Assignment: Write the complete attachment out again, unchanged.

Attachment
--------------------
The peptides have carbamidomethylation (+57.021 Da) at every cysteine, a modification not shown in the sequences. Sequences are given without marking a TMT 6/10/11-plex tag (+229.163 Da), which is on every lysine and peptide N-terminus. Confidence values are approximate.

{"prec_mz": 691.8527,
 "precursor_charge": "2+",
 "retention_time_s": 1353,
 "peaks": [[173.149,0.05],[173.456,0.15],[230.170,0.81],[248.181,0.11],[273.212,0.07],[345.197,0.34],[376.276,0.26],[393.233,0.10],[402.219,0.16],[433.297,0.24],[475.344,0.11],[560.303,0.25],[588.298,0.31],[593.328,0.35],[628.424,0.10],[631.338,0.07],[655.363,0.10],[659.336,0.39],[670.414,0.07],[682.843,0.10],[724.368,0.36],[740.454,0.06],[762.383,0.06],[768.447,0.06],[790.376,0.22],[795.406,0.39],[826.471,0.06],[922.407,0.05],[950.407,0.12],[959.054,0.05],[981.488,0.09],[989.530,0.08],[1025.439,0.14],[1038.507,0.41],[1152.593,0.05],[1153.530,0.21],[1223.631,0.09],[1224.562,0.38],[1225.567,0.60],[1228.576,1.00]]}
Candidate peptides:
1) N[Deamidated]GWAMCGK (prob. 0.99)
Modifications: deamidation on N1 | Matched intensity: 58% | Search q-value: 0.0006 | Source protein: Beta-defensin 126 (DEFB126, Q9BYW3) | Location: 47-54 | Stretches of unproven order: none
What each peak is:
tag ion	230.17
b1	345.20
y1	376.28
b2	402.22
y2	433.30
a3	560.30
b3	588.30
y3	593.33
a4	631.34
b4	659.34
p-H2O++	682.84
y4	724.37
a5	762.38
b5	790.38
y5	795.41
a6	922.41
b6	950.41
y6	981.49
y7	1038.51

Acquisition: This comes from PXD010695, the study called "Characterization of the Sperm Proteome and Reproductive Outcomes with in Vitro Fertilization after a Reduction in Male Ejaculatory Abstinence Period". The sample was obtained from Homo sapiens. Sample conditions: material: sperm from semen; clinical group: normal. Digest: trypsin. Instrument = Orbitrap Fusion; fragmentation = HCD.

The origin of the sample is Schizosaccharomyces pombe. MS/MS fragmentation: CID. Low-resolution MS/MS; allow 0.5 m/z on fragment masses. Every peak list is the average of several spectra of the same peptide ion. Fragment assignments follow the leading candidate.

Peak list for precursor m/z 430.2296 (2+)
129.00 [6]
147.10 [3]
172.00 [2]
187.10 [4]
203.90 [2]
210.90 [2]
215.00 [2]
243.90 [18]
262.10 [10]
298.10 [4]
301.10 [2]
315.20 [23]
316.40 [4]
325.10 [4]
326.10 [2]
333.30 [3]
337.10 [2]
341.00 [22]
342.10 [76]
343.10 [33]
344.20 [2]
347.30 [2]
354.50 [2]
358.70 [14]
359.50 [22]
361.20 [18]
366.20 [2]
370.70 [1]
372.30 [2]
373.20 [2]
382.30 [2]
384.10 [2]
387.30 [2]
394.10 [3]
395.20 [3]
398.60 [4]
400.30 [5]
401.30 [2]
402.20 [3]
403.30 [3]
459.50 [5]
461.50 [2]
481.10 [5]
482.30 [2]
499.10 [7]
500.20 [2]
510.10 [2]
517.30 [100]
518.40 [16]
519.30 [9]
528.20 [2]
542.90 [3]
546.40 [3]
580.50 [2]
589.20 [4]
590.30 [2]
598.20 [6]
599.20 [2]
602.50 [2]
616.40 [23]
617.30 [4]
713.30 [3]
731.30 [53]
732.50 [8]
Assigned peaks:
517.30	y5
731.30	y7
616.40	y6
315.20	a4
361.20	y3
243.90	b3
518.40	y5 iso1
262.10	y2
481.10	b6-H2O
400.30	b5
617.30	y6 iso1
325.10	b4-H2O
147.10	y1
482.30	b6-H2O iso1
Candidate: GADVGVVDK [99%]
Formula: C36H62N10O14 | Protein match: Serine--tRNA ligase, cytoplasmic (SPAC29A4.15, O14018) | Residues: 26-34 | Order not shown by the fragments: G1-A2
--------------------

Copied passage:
The peptides have carbamidomethylation (+57.021 Da) at every cysteine, a modification not shown in the sequences. Sequences are given without marking a TMT 6/10/11-plex tag (+229.163 Da), which is on every lysine and peptide N-terminus. Confidence values are approximate.

{"prec_mz": 691.8527,
 "precursor_charge": "2+",
 "retention_time_s": 1353,
 "peaks": [[173.149,0.05],[173.456,0.15],[230.170,0.81],[248.181,0.11],[273.212,0.07],[345.197,0.34],[376.276,0.26],[393.233,0.10],[402.219,0.16],[433.297,0.24],[475.344,0.11],[560.303,0.25],[588.298,0.31],[593.328,0.35],[628.424,0.10],[631.338,0.07],[655.363,0.10],[659.336,0.39],[670.414,0.07],[682.843,0.10],[724.368,0.36],[740.454,0.06],[762.383,0.06],[768.447,0.06],[790.376,0.22],[795.406,0.39],[826.471,0.06],[922.407,0.05],[950.407,0.12],[959.054,0.05],[981.488,0.09],[989.530,0.08],[1025.439,0.14],[1038.507,0.41],[1152.593,0.05],[1153.530,0.21],[1223.631,0.09],[1224.562,0.38],[1225.567,0.60],[1228.576,1.00]]}
Candidate peptides:
1) N[Deamidated]GWAMCGK (prob. 0.99)
Modifications: deamidation on N1 | Matched intensity: 58% | Search q-value: 0.0006 | Source protein: Beta-defensin 126 (DEFB126, Q9BYW3) | Location: 47-54 | Stretches of unproven order: none
What each peak is:
tag ion	230.17
b1	345.20
y1	376.28
b2	402.22
y2	433.30
a3	560.30
b3	588.30
y3	593.33
a4	631.34
b4	659.34
p-H2O++	682.84
y4	724.37
a5	762.38
b5	790.38
y5	795.41
a6	922.41
b6	950.41
y6	981.49
y7	1038.51

Acquisition: This comes from PXD010695, the study called "Characterization of the Sperm Proteome and Reproductive Outcomes with in Vitro Fertilization after a Reduction in Male Ejaculatory Abstinence Period". The sample was obtained from Homo sapiens. Sample conditions: material: sperm from semen; clinical group: normal. Digest: trypsin. Instrument = Orbitrap Fusion; fragmentation = HCD.

The origin of the sample is Schizosaccharomyces pombe. MS/MS fragmentation: CID. Low-resolution MS/MS; allow 0.5 m/z on fragment masses. Every peak list is the average of several spectra of the same peptide ion. Fragment assignments follow the leading candidate.

Peak list for precursor m/z 430.2296 (2+)
129.00 [6]
147.10 [3]
172.00 [2]
187.10 [4]
203.90 [2]
210.90 [2]
215.00 [2]
243.90 [18]
262.10 [10]
298.10 [4]
301.10 [2]
315.20 [23]
316.40 [4]
325.10 [4]
326.10 [2]
333.30 [3]
337.10 [2]
341.00 [22]
342.10 [76]
343.10 [33]
344.20 [2]
347.30 [2]
354.50 [2]
358.70 [14]
359.50 [22]
361.20 [18]
366.20 [2]
370.70 [1]
372.30 [2]
373.20 [2]
382.30 [2]
384.10 [2]
387.30 [2]
394.10 [3]
395.20 [3]
398.60 [4]
400.30 [5]
401.30 [2]
402.20 [3]
403.30 [3]
459.50 [5]
461.50 [2]
481.10 [5]
482.30 [2]
499.10 [7]
500.20 [2]
510.10 [2]
517.30 [100]
518.40 [16]
519.30 [9]
528.20 [2]
542.90 [3]
546.40 [3]
580.50 [2]
589.20 [4]
590.30 [2]
598.20 [6]
599.20 [2]
602.50 [2]
616.40 [23]
617.30 [4]
713.30 [3]
731.30 [53]
732.50 [8]
Assigned peaks:
517.30	y5
731.30	y7
616.40	y6
315.20	a4
361.20	y3
243.90	b3
518.40	y5 iso1
262.10	y2
481.10	b6-H2O
400.30	b5
617.30	y6 iso1
325.10	b4-H2O
147.10	y1
482.30	b6-H2O iso1
Candidate: GADVGVVDK [99%]
Formula: C36H62N10O14 | Protein match: Serine--tRNA ligase, cytoplasmic (SPAC29A4.15, O14018) | Residues: 26-34 | Order not shown by the fragments: G1-A2